Yesterday, I drove over a pool of blood. The dark maroon river spread out on Le Boulevard de Charles de Gaulle, the busiest thoroughfare on the eastern side of Ouagadougou. The blood was dry, but I know it was there because I was sitting at a macquis – a bar serving food – with a few friends two Saturday nights back. It was about 12:30 am and while the Rose du Desert was starting to wind down, the four-lane boulevard road and accompanying bike lanes was packed with motos and cars heading out to night clubs or carrying people home.
A man driving what I think was a small P-50 moto most likely passed our table and climbed the small hill to reach the intersection of Charles de Gaulle. From there he most likely traversed the piste cyclable – the bike lane – and drove directly into the inbound car lane. I’ll surmise he didn’t bother to look left. I know that because as the moto was in the middle of the two inbound lanes, a large, blue Hilux pickup truck struck it, bringing the evening’s reverie to an end.
At the sound of the crash, everyone immediately looked up and simultaneously gasped. I swear I saw sparks flying from the Hilux before it screeched to a stop. The driver of the pickup could not have been traveling fast because his breaking distance wasn’t anymore than, I guess, 50 feet. He jumped out of the car with a cellphone in hand and ran towards the victim.
One of the men at my table was once an EMT in the U.S. and said he should go up and be available for the mobylette driver. Along with everyone else, we stood up immediately to see him laying face down in the road in the cut of the medium strip. I noticed that the impact had separated his moto in two: its front tire lay motionless in the middle of the inbound land. The rest of the moto, I guess, remained attached to the front of the blue Hilux. Regardless, it was out of sight.
The crowd gathered fast, and from my companions’ vantage point, the driver was clearly deceased. “The back of his head was what we call ‘separated,’” he later told me, making a cutting motion in the back of his head. “It’s very common with accidents like these.”
I watched from afar as someone standing next to the body nudged it to see if he would move. “He probably didn’t want to do that,” my friend later told me, still thinking the driver could have a neck injury. “But I guess it didn’t matter. You can’t hurt him anymore.”
Although I didn’t wait around for the paramedics, I know he was dead. His blood stain in the road I drove over only set that home.
I’ve lived in Ouagadougou long enough to feel a certain pity about such things. Not compassion for the dead man – for him I only have anger. It’s the driver of the pickup truck I am sorry for. I remember thinking as I walked home that night: how is this man ever going to sleep again?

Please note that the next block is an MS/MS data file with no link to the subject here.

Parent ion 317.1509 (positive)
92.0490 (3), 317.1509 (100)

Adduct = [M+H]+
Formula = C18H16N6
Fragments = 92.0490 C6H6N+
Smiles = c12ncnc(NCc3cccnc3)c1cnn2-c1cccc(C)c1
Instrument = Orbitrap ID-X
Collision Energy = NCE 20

I don’t think of myself as a cold person, but there was no reason, not one, for the moto driver to be anywhere near those car lanes. Actually, there was one explanation: he didn’t look. Some days, when I am more generous and understanding, I do think it’s kind of cute to watch the two million motos of Ouagadougou driving around on all sides of your car at all speeds, zipping in and out of traffic, running stop lights and generally having complete disregard for the rules of the road. If you can learn to drive here, you can drive anywhere, I often tell my guests.
But, when these moto drivers – and we are not only speaking of teenagers on a joy rides – take their lives into their own hands, they also place it directly into ours. And that’s not fair. Auto and truck drivers become ultimately responsible for their safety. It’s us who have to live with the consequences of their actions, not only legally – for West African justice often deems that those who can pay for the damages are at fault – but morally and emotionally.
A similar incident happened to a Burkinabé friend in broad daylight a few years back. Six months later he still couldn’t sleep – not without replaying the image of this moto driver slamming into his truck. (In this case, the moto driver took a left turn without bothering to check traffic.) It affected my friend’s work, because he wasn’t allowed to drive the company truck for a year.
My guess is the pickup driver will never forget the image of the man blindly crossing the road in his diminutive motorcycle.
A foreign friend a long time ago said to me – as we were following a semi truck using both lanes down another of Ouagadougou’s boulevards – that road safety is a product of development. Burkina Faso will never become a developed nation, he huffed, until people can learn to respect the basic rules of the road. I shrugged it off as road rage after a long day. By hogging both lanes, the semi driver was clearly being a jerk.
But my foreign friend was right. Driving is a responsibility, and Ouagadougou’s winner-take-all system of road rules only keeps people in the hospital and families visiting cemeteries. I’ll be harsh here: For such a naturally mellow people, too many Burkinabé drive with a ferocious aggressiveness and a complete disregard for others once they get behind the wheel of a motorized vehicle.
One complaint many foreigners of all stripes – development people, missionaries, travelers – share about West Africans is that few of them ever accept responsibility for their actions. I often tell these complainers they don’t know the right people or point out the fact that many foreigners don’t accept responsibility either. You know what: They are right in this case. Until Ouagadougou’s drivers of underdeveloped decision making skills can accept personal responsibility – and understand their choices affect other people – this country isn’t going anywhere.